Posts Tagged ‘police’

Mistrial Did Not Mean Disrespect

June 7, 2010

Apparently, Jacksonville Fraternal Order of Police President Nelson Cuba believes that everyone should always believe the word of a police officer, no matter what.  Perhaps he needs to pay more attention to the news if he wants to understand why not everyone feels the same way.

Jacksonville resident Jacquan Shootes’ second trial recently ended in a mistrial after a hung jury.  He is accused of shooting at Jacksonville police.  His defense was that the officers didn’t identify themselves, so he didn’t realize they were undercover, and therefore he shot in self-defense.

The jury deadlocked, which means that at least one person had some doubt about whether the State had proved the charges beyond a reasonable doubt.  According to the Times-Union, Cuba said “it’s a pretty sad day when people would take the word of a criminal over the word of four officers.”  http://bit.ly/d3GsQo

Should the jurors automatically have believed the police over the defendant, just because they’re cops? I think not.  Jurors are supposed to weigh the evidence, evaluate the testimony of all the witnesses, and decide who is telling the truth.  That’s just what the jury did in this case.  We should respect the jury’s decision, just as Cuba would have if the verdict had been guilty.

The same day that the Times-Union reported on the trial, the paper also featured these headlines: “Officer’s hero-to-handcuffs story continues” and “Lawtey officer held in scheme to solicit bribes for tickets.”  The following day, this headline appeared: “Officer fired for fatal traffic crash.”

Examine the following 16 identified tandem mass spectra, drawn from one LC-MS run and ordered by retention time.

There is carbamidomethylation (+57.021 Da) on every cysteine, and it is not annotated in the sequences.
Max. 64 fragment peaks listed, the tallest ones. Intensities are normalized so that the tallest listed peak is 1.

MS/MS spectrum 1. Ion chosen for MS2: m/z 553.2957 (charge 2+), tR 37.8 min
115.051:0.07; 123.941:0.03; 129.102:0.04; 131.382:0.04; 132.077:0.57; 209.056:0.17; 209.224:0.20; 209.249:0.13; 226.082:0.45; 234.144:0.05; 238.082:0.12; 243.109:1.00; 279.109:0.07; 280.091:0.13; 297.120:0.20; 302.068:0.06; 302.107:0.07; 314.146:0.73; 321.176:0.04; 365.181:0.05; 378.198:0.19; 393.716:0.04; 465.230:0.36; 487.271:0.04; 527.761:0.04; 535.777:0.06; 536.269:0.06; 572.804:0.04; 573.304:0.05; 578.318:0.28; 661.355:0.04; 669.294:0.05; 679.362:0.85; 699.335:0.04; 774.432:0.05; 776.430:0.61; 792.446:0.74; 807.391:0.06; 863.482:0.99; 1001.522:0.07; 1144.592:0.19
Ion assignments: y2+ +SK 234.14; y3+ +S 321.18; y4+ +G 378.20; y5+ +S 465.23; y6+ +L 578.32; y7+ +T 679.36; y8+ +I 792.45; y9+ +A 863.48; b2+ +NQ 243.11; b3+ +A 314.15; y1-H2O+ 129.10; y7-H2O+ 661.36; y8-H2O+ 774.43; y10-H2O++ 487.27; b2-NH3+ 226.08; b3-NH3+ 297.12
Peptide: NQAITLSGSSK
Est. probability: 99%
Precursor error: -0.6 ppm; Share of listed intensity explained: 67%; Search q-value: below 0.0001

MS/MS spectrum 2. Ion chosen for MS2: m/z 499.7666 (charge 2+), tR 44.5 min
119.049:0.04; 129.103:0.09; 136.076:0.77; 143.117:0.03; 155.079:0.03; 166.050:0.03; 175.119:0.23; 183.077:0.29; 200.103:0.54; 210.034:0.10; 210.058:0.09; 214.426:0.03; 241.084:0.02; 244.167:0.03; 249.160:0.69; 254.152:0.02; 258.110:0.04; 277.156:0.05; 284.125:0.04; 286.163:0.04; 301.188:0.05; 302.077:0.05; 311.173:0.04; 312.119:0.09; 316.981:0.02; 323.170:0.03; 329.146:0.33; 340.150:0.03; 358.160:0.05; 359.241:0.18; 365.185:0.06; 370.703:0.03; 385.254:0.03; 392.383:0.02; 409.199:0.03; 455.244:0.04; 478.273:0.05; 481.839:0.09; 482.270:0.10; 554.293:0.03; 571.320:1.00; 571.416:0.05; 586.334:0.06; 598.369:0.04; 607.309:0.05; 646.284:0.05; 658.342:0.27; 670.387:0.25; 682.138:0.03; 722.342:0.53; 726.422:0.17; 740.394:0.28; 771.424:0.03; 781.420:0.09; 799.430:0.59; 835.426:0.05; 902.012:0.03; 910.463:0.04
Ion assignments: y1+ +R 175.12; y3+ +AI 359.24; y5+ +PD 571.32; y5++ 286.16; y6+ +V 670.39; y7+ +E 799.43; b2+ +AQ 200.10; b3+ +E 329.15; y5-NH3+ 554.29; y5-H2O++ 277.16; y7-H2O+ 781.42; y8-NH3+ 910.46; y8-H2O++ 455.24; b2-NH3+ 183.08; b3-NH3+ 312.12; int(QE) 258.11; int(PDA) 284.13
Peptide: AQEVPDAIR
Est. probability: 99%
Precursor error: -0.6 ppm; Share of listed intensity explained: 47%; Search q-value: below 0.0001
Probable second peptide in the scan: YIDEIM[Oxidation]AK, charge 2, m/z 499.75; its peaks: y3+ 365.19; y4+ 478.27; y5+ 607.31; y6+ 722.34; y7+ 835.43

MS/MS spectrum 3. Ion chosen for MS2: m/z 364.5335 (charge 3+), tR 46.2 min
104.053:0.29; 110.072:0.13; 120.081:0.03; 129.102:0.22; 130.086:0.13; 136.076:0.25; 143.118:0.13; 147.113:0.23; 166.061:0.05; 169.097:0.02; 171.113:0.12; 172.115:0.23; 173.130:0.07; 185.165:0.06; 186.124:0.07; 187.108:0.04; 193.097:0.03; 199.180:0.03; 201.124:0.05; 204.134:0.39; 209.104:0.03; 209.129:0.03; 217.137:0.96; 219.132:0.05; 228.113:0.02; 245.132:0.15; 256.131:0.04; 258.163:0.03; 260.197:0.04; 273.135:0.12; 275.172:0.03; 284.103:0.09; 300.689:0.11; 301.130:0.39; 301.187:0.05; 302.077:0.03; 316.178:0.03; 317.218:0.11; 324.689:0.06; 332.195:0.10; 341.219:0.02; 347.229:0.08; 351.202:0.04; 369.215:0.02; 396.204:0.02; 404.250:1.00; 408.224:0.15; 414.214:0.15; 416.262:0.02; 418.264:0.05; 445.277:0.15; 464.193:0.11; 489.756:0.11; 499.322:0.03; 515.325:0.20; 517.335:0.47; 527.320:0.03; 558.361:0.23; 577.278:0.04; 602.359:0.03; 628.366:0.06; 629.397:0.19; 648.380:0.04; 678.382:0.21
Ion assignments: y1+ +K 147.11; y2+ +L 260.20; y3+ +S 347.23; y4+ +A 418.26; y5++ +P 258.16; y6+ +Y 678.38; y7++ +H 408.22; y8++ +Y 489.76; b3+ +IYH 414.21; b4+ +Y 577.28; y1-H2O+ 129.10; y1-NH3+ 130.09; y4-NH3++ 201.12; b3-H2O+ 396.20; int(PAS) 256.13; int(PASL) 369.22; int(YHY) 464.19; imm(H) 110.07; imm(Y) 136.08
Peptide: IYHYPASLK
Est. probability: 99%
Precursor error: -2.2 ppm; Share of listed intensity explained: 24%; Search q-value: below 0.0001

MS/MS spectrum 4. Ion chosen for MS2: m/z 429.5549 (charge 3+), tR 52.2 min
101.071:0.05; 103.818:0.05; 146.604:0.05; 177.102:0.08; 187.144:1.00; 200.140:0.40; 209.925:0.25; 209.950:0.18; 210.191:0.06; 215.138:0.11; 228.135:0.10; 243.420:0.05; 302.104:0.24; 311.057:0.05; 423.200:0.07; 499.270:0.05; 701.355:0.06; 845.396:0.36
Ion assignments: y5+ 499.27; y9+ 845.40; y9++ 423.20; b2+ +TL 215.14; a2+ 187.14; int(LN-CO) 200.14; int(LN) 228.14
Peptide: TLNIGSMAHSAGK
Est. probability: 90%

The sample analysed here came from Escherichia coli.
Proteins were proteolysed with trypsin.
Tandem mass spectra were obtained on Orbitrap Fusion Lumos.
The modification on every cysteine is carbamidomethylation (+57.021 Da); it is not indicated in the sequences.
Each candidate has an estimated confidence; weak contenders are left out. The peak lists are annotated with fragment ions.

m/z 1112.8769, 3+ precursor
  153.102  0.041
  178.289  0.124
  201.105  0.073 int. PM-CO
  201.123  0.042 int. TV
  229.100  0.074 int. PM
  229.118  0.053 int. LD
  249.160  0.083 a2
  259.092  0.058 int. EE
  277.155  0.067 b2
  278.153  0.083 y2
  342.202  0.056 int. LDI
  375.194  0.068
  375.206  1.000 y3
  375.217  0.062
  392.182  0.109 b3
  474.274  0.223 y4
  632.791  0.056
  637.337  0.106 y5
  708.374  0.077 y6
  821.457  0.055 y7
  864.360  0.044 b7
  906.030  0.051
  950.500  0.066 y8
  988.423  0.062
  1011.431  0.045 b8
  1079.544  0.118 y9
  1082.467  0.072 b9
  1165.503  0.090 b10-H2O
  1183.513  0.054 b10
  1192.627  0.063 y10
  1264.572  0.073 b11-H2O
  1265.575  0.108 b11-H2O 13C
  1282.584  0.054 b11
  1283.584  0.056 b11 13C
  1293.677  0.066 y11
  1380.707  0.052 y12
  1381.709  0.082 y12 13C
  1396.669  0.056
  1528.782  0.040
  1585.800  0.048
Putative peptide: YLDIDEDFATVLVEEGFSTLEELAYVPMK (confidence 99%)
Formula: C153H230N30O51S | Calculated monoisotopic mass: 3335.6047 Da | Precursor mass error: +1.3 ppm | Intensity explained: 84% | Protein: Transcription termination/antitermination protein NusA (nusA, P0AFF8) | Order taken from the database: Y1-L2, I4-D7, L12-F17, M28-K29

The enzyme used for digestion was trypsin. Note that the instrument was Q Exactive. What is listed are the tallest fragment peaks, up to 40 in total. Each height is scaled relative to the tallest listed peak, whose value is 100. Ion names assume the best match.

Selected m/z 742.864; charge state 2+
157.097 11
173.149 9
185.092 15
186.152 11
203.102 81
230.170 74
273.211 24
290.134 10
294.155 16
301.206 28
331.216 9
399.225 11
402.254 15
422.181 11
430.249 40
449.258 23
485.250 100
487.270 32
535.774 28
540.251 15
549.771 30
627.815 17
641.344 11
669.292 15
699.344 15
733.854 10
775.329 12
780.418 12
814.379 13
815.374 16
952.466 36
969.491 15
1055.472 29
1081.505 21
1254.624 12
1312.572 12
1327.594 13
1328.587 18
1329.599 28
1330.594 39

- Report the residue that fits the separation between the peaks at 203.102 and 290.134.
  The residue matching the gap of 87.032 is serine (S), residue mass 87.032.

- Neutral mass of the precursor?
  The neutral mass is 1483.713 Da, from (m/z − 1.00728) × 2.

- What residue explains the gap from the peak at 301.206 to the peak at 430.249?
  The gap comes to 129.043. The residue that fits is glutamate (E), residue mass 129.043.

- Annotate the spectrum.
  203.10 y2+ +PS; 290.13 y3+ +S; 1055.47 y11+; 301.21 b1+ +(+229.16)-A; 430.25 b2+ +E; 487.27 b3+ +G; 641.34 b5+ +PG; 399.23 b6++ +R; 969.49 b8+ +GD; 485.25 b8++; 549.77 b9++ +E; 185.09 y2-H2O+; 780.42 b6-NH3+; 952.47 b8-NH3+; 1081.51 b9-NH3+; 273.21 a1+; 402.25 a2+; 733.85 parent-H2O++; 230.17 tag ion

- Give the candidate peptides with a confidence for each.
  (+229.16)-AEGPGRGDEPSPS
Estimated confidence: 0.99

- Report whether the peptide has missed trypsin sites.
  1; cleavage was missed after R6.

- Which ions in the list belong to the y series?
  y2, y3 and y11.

If you follow the news in Jacksonville, you’re familiar with these stories, and you know how many times officers have been accused of wrongdoing in the last few years. You can find all kinds of similar stories all over the country.

The point is that cops are people too, just like the rest of us. We should all be held to the same standards.  It’s not “disrespectful” to question the word of a police officer who testifies in court.

In the interest of full disclosure, I will note that the defense attorney who tried the case, Waffa Hanania, is a close friend of mine.  However, I have not talked to her about the case, either before or after the trial.

Did the Police Really “Mishandle” a Rape Case?

April 8, 2010

The Florida Times-Union reported recently that the Jacksonville Beach Police Department “mishandled” a rape case by releasing a photo of a suspect fingered by an informant to the media. http://bit.ly/9m3tr4

I don’t think the case was mishandled at all—at least in comparison to any other case. It certainly wasn’t unusual for the police to use an informant to try to solve a case. And it wasn’t unusual when the informant identified a suspect from a photo. Publicizing such a photo is actually pretty routine.

This case made headlines because as it turned out, the man in the photo owns a business and two homes. He went to the police station voluntarily, made a statement, and gave a DNA sample. Most named suspects don’t do that.

Apparently the informant misidentified the suspect.  It’s not clear whether the misidentification was intentional or inadvertent, or whether the informant was reliable in the first place.

But just because the suspect in the photo is a businessman with two houses, does that mean per se that he couldn’t be the perpetrator? The point here is that most suspects aren’t cleared simply because they protest their innocence. Why did the police publicly apologize for what is essentially routine police work?

What the police should be doing is questioning their use of informants and re-thinking whether the informants they use really are reliable.  Too many convictions are obtained by relying on the questionable information provided by informants, some of whom are actually paid by the police.